Just like when you crack open a beer, CO2 escapes because it is trying to equalize with the air above the beer. Eventually enough bubbles make it to the top and the beer goes flat. Voila, Henry's Law.
To reference back to our earlier point, containing pH is not only possible, but easier, more cost effective, and more practical. Here's what we mean:
pH will naturally rise over time due to the off-gassing of carbon dioxide (CO2). This is normal, and due to Henry's Law of the Solubility of Gases. When CO2 reaches equilibrium with the air above the pool, pH can no longer rise. So containing pH means building a foundation with the Langelier Saturation Index (LSI) as your floor, and pH(eq) as your pH ceiling. Reducing carbonate alkalinity will lower this ceiling according to the chart below.
|Carbonate Alkalinity (ppm)||
Source: Richard A. Falk. Chart values are for 77ºF water.
We alluded earlier when we were discussing alkalinity that alkalinity plays an important role not only in buffering pH, but in lowering it. This sounds counterintuitive, but it's the truth. In order to lower pH, you must have more CO2 in the water. But acid, like muriatic (HCl) contains no CO2. So where does it come from? Refer back to the chart earlier, and you'll see that acid simply converts carbonate and bicarbonate alkalinity down into carbonic acid, which brings down the pH. In simpler and not-so-scientific terms, acid burns through alkalinity to lower the pH. This is why they both get reduced with acid, and why CO2 injection only lowers pH, not alkalinity. CO2 injection bypasses this process.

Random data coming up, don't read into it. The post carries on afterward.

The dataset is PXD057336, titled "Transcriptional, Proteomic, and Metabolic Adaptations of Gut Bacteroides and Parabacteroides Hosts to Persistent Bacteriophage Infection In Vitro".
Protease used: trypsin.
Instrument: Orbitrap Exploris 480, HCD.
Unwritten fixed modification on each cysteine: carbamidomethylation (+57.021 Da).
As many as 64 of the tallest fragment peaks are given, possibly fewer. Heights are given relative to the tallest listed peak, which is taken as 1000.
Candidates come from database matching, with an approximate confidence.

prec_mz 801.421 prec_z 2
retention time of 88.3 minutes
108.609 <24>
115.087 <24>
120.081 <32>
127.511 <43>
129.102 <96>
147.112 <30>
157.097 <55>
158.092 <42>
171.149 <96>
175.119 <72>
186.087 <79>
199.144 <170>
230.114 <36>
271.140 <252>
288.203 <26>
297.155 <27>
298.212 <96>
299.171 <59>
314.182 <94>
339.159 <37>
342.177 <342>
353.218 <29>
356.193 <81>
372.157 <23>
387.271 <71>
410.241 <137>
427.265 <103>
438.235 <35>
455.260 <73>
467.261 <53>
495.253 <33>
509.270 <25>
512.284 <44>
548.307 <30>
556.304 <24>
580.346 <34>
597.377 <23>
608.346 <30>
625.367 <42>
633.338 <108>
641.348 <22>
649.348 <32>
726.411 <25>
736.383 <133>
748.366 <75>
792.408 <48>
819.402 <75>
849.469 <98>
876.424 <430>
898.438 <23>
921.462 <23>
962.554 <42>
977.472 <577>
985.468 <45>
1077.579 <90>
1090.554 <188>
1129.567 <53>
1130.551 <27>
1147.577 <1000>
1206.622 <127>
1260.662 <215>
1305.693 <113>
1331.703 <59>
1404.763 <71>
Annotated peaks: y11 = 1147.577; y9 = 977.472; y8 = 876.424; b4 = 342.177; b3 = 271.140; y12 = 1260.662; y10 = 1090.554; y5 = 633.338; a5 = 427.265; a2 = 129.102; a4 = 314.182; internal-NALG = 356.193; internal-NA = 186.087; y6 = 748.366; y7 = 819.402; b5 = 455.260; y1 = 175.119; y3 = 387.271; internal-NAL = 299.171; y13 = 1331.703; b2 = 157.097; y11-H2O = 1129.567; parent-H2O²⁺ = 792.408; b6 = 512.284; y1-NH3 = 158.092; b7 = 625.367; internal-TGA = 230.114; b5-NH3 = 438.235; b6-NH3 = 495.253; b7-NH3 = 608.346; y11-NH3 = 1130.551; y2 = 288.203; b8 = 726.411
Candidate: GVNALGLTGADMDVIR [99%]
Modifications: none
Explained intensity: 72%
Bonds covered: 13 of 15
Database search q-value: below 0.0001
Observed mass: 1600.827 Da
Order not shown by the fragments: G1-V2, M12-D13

Let's stop chasing pH, and embrace physics. Yes, pH is going to rise, but the chart above shows us that we can determine how high it can go. Aim to control your chemistry accordingly.
To recap: pH is very important in water chemistry, but not necessarily for the reasons we have all been taught for so many years. First, we don't buy the bather comfort argument, because in our experience it's really disinfection byproducts like chloramines that irritate swimmers. Second, pH controls the type and percentage of each form of carbonate alkalinity. Third, pH is not able to be controlled without excessive force with acid and/or carbon dioxide injection. Containment is a much more pragmatic approach. Fourth, pH absolutely controls chlorine strength (%HOCl) in pools without cyanuric acid. If your pool has any CYA, that goes out the window. And finally, the amount of CO2 dissolved in water determines your pH, and it will naturally off-gas to equalize with the air above the pool. This means your pH is supposed to rise up until equilibrium is reached; an equilibrium point that we can control ourselves based on the water's carbonate alkalinity.
We know this was a lot to digest, but we hope it was helpful for you!